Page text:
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commissioner anthony barksdale. good to see you. thank you so much. all right. two of michigan's most prominent sports teams are honoring the victims of the oxford high school shooting. the university of michigan football team will add a logo to the wolverines' uniform for today's big 10 championship game. the university tweeted these photos showing what the logo will look like, and the detroit lions are also honoring those killed or injured in the shooting. the team announced they will hold a moment of silence before kickoff tomorrow at ford field. all right. coming up, covid cases are rising across the country, but experts warn it's not just the new omicron variant that we need to be worrying about right now. plus -- the january 6th committee is facing a major test as former trump officials indicate that they will plead the fifth. details, straight ahead.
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confirmed to be in at least a dozen states at this moment. and that list is sure to grow as health experts study the mutations that could make it more transmissible. here is cdc director rochel walensky. >> what we do know is that early data and even mutation data are telling us that this may well be a more transmissible variant than delta, and so this is going to take some time to sort out. >> whatever omicron may bring, the problem right now is the delta variant. dr. walensky mentioned over half of states spiked more than 50% in the last week and the country as a whole is back over 100,000 cases a day. this on average. jessica is a microbiologist and senior adviser at the pandemic prevention ens sinstitute from angeles. always nice to see you.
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do you think more focus needs to be on the delta variant right now? >> i do. because it continues to be the dominant strain circulating here in the u.s. and globally. you mentioned we're back nearly daily average of 100,000 cases. but it's important to remember even though we're seeing big numbers again, we're not back at square one. right? we have still so many safe and effective tools in our tool kit to help keep the numbers down and prevent the most acute cases turning into hospitalizations and deaths. >> so many tools among them meaning vaccinate fully? >> the most powerful an important tools but all things. it's masking. mindful of your risk, avoiding high-risk indoor gatherings. keeping your distance. making sure you're fully vaccinated and if six months out of your last dose to get boosted, too. >> the omicron variant may share genetic makeup with the virus that causes the common cold. we all know the common cold we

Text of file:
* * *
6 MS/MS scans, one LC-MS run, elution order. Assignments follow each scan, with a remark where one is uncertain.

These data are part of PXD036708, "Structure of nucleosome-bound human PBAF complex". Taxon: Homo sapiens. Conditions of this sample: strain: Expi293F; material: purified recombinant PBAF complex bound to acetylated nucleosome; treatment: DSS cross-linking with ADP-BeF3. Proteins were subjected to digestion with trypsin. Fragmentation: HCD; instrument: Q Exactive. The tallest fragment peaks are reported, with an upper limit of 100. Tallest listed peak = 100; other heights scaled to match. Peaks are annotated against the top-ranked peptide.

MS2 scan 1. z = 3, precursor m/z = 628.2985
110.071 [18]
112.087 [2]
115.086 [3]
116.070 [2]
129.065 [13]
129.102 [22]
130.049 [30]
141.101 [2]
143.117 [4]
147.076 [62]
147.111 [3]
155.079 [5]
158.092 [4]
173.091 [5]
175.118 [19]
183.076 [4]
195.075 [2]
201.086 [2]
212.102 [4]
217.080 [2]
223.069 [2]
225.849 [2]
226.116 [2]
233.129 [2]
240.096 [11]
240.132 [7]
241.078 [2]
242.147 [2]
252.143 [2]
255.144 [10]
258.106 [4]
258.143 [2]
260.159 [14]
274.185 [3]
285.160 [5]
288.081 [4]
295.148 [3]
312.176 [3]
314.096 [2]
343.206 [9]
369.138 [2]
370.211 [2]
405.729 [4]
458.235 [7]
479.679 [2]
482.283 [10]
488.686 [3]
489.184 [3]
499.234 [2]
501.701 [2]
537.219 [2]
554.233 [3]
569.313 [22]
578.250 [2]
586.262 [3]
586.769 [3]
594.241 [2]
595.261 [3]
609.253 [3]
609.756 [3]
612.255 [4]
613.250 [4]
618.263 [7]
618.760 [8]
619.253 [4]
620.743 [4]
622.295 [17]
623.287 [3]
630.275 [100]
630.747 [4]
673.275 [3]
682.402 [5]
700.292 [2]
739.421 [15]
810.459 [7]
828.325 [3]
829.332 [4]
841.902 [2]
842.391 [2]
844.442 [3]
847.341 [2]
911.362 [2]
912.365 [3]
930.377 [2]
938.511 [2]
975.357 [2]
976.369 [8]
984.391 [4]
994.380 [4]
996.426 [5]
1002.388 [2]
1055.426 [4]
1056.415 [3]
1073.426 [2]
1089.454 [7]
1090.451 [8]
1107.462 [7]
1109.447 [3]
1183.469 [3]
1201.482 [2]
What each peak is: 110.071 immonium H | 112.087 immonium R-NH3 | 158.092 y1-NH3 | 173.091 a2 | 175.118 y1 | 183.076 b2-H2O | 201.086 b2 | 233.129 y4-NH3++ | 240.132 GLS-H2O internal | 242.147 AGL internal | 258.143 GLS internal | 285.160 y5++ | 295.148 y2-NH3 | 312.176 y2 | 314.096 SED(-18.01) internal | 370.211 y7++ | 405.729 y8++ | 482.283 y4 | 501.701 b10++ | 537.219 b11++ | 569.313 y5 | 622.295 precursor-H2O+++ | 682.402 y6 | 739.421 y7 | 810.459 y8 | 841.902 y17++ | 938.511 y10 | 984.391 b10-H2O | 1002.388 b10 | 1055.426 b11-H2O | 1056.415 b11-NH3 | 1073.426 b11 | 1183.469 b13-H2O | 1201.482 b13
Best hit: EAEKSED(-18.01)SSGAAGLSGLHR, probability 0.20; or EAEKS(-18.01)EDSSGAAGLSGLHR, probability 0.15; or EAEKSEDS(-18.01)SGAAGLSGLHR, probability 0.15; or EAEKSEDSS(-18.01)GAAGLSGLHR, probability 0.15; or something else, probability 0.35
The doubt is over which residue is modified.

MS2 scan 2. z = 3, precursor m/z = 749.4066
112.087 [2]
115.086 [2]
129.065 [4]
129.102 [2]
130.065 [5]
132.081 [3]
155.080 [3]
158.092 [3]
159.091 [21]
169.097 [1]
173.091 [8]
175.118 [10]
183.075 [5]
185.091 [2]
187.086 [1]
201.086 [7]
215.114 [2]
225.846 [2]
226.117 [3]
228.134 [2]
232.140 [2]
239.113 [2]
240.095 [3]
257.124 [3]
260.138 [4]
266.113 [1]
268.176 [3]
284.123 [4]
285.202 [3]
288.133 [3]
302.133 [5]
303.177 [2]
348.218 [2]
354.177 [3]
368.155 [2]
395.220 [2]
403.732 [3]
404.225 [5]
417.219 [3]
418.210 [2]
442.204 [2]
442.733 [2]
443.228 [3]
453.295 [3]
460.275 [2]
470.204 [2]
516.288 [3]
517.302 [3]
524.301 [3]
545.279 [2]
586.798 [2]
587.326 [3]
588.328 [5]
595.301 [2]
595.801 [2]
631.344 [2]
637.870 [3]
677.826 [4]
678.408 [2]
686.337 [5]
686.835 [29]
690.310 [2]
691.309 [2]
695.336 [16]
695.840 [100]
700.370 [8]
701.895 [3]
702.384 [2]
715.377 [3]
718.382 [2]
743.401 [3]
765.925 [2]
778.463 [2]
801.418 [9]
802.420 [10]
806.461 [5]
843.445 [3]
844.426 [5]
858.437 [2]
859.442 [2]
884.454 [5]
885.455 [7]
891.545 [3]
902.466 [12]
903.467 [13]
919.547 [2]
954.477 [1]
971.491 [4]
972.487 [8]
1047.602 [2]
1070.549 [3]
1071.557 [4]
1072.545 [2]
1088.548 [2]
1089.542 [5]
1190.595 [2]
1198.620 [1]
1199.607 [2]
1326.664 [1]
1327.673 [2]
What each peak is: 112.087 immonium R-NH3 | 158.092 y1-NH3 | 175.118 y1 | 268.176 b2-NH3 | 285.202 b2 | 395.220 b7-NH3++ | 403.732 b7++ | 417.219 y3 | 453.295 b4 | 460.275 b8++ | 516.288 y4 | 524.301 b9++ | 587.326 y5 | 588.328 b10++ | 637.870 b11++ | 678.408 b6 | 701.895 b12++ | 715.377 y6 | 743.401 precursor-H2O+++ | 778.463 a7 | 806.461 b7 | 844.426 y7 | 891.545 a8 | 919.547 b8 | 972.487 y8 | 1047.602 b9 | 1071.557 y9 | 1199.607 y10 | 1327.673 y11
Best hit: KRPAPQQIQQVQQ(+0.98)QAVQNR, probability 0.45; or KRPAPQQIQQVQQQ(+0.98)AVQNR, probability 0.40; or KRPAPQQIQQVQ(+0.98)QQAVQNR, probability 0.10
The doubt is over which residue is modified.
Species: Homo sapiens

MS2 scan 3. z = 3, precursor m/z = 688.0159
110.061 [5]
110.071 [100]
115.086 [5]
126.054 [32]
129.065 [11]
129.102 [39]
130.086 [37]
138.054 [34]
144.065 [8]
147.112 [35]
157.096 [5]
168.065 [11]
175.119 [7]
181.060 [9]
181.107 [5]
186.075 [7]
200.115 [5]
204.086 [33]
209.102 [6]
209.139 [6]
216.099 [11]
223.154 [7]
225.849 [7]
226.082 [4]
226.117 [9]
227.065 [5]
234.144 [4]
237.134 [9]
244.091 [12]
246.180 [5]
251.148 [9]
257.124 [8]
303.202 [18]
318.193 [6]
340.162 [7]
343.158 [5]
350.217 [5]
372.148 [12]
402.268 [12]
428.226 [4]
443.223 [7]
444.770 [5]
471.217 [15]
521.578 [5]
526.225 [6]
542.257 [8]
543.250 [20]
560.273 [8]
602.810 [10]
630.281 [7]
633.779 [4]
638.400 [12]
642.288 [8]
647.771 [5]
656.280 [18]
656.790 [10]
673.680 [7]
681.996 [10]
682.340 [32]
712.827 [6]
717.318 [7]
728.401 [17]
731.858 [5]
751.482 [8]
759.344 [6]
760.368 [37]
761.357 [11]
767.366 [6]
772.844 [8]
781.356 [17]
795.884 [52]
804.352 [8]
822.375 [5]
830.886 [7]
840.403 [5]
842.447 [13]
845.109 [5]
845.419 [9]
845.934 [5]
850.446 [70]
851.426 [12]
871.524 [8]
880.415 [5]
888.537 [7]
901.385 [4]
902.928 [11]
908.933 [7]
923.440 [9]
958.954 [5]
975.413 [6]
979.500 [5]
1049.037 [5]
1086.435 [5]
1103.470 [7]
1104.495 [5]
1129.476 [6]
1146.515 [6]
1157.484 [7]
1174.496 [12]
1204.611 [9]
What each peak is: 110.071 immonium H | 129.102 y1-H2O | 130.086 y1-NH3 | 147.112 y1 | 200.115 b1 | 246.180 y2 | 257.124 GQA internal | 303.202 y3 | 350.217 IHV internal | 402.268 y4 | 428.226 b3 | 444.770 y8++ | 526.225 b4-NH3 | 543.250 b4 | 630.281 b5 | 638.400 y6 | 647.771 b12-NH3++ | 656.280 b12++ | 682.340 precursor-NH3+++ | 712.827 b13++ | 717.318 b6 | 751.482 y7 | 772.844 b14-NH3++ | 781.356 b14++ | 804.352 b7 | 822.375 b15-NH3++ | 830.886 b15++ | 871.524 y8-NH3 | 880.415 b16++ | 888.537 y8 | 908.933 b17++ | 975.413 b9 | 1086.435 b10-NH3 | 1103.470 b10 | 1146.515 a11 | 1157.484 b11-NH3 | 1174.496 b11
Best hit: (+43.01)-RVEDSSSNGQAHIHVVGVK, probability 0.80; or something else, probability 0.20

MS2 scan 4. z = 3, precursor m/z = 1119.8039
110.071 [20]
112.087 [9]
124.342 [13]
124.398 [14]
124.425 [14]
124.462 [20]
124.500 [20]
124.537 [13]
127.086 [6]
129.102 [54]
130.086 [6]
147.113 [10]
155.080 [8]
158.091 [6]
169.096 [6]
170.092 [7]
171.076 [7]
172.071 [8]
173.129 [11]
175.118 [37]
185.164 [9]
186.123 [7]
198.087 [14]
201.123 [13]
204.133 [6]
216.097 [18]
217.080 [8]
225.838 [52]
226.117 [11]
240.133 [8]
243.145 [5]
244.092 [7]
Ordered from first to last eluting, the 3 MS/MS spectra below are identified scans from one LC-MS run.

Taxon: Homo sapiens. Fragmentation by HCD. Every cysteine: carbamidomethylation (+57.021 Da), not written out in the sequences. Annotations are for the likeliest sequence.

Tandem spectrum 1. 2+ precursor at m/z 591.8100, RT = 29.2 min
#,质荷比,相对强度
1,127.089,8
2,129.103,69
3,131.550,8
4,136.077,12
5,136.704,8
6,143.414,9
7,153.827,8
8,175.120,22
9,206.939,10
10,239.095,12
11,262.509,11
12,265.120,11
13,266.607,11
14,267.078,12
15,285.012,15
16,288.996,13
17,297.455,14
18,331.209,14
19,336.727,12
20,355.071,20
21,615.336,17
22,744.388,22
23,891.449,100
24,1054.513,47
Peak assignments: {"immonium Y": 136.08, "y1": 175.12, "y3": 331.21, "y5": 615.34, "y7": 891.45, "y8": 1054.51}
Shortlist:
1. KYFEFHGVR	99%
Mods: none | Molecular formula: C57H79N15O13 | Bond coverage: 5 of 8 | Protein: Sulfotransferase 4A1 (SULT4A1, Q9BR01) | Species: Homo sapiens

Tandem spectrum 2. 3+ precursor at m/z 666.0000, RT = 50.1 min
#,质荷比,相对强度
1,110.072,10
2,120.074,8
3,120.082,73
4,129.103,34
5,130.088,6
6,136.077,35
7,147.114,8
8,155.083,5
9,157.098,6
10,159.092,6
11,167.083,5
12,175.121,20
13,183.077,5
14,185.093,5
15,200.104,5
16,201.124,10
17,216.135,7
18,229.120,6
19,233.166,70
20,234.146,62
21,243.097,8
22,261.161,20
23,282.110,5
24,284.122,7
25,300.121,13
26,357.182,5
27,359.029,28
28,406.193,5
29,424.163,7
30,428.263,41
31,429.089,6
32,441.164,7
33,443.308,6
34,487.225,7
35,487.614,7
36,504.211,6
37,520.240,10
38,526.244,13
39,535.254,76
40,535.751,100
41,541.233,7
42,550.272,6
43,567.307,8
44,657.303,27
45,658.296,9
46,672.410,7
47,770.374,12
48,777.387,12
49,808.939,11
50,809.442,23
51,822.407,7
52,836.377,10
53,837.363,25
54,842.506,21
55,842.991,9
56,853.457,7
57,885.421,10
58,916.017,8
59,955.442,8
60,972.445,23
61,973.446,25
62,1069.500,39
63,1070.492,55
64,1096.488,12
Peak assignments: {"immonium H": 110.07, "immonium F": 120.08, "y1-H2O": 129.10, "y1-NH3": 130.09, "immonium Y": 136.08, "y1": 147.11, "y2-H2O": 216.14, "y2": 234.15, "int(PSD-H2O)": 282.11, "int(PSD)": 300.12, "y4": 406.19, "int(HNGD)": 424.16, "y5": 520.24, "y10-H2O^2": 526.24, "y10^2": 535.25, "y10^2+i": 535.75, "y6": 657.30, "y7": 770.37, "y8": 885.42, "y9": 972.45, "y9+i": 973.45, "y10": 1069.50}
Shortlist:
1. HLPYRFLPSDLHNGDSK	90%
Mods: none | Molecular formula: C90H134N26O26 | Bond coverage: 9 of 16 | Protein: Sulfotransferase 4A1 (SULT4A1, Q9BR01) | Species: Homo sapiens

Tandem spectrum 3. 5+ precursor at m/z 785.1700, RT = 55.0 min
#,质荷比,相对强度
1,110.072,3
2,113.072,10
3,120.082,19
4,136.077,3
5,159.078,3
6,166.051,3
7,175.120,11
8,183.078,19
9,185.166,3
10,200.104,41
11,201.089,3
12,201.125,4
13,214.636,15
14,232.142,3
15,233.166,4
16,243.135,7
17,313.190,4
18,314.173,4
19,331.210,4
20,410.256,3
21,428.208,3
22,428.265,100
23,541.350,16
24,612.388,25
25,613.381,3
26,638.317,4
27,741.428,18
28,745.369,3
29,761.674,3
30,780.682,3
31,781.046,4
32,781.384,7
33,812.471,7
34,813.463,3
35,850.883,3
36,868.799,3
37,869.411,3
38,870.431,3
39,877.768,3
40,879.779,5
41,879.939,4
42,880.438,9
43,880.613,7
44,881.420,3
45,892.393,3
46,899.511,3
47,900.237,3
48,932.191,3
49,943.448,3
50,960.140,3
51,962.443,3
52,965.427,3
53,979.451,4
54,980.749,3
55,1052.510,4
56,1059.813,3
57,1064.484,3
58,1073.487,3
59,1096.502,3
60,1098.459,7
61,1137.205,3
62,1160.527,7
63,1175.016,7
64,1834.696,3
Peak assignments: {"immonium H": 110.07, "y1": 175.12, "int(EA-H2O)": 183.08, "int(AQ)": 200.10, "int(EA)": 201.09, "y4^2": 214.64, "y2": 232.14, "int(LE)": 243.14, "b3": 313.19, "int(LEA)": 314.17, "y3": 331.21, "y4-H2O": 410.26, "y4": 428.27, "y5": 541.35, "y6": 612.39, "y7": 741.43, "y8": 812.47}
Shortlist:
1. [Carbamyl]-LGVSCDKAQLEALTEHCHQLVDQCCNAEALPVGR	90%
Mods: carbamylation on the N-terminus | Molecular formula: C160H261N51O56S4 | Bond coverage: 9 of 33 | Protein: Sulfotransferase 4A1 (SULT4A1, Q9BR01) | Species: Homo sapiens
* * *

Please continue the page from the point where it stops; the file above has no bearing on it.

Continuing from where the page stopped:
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just have to live with. is that the path you see us potentially on with something like an omicron variant? >> i think the emphasis should be on the word "may" and "possible." we're awaiting crucial data to help us understand the true impact of this variant's transmissibility. if it's going to cod more severe illness. if it's going to actually evade protection from the vaccines. that said it is likely these cov-2 virus is pandemic, continues to circulate in the population but over time should become less and less disruptive. the hope as we become more protected as a population it won't be as destructive and put our health at strain and cause tremendous loss we're seeing around the world. >> vaccinemakers will try to make adjustments, but what do you think of the preparations some of them have already laid out? >> i think this is all as a just in case. right? all the speculation about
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vaccine effectiveness is far from helpful. we have to remember the omicron variant is still the sars-cov-2 virus. our immunities say there's no evidence it will reduce preventing severe disease and no data it's outcompeting deallta. preparing more modifications is the right thing to do as a "just in case". >> and the biden administration plans to tackle covid this winter looks something like this. people traveling internationally, take a negative test the day before you see and masking up still one of those measures. is this enough? >> it's not enough. i think all of these plans are important, and i would like to see them turn into actionable policies. a lot of talk about limiting